Joseph-Marie, comte de Maistre was a French-speaking Savoyard philosopher, writer, lawyer, and diplomat. He defended hierarchical societies and a monarchical State in the period immediately following the French Revolution...

  • Augustin Barruel
    Augustin Barruel
    Abbé Augustin Barruel was a French Jesuit priest. He is now mostly known for setting forth the conspiracy theory involving the Bavarian Illuminati and the Jacobins in his book Memoirs Illustrating the History of Jacobinism published in 1797...

  • Chateaubriand
  • Novalis
    Novalis
    Novalis was the pseudonym of Georg Philipp Friedrich Freiherr von Hardenberg , an author and philosopher of early German Romanticism.-Biography:...

  • Friedrich Nietzsche
    Friedrich Nietzsche
    Friedrich Wilhelm Nietzsche was a 19th-century German philosopher, poet, composer and classical philologist...

  • Sigmund Freud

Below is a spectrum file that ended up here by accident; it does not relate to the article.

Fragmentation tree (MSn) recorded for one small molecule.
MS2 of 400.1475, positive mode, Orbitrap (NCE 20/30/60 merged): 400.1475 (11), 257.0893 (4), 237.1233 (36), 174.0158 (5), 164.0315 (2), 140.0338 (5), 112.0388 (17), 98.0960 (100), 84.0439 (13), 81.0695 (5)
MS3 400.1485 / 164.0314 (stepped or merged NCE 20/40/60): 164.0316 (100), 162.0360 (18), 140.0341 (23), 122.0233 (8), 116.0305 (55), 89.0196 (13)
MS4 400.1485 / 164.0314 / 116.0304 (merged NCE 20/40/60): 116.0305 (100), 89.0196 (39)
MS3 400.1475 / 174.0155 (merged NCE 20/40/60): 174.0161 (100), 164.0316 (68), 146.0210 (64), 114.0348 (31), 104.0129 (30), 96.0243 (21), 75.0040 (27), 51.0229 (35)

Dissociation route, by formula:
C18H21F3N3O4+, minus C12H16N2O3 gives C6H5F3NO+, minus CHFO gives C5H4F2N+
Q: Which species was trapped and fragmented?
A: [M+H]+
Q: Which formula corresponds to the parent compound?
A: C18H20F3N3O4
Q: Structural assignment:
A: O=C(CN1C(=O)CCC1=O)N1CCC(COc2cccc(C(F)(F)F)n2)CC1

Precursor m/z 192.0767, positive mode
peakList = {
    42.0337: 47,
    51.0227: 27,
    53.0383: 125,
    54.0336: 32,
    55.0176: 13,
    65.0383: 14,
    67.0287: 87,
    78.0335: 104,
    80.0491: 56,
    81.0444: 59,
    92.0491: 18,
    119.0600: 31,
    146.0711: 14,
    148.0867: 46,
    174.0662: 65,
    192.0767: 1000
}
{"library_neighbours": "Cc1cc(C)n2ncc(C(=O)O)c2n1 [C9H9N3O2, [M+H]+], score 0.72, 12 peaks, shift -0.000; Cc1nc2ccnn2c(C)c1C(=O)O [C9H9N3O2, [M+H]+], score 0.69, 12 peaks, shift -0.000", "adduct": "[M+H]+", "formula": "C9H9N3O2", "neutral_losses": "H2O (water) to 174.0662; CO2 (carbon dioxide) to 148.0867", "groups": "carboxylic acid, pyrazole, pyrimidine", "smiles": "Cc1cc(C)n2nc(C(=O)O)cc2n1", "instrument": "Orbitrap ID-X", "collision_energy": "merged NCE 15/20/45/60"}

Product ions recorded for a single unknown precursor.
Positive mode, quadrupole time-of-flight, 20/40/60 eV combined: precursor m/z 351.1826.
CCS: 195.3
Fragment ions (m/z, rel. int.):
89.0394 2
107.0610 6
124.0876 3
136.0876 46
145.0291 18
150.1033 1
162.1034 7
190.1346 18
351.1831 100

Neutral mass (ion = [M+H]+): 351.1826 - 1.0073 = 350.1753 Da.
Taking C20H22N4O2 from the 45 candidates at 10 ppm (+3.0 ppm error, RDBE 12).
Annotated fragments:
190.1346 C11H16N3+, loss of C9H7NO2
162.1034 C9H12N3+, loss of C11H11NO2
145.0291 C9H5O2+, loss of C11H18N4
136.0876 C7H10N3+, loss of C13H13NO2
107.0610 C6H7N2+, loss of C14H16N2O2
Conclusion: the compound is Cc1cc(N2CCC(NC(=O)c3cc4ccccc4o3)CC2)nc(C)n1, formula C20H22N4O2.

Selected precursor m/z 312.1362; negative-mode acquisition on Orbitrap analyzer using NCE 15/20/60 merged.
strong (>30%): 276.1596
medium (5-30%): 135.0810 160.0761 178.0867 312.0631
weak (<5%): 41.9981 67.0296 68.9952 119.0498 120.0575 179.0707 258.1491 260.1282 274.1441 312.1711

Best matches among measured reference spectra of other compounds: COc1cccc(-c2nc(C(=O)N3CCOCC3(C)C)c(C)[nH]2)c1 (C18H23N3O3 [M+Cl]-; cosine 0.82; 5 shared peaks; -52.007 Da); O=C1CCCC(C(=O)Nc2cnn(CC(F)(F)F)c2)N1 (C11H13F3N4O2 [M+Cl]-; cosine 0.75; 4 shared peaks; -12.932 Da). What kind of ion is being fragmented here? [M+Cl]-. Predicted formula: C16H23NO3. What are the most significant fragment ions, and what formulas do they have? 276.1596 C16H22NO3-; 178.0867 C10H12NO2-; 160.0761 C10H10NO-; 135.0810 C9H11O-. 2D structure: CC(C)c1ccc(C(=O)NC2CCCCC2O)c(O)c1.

Sigmund Freud
    Sigmund Freud , born Sigismund Schlomo Freud , was an Austrian neurologist who founded the discipline of psychoanalysis...

  • Norbert Elias
    Norbert Elias
    Norbert Elias was a German sociologist of Jewish descent, who later became a British citizen.-Biography:...

  • Leo Strauss
    Leo Strauss
    Leo Strauss was a political philosopher and classicist who specialized in classical political philosophy. He was born in Germany to Jewish parents and later emigrated to the United States...

  • Zeev Sternhell
    Zeev Sternhell
    Zeev Sternhell is an Israeli historian and one of the world's leading experts on Fascism. Sternhell headed the Department of Political Science at the Hebrew University of Jerusalem and writes for Haaretz newspaper.-Biography:...

  • Charles Taylor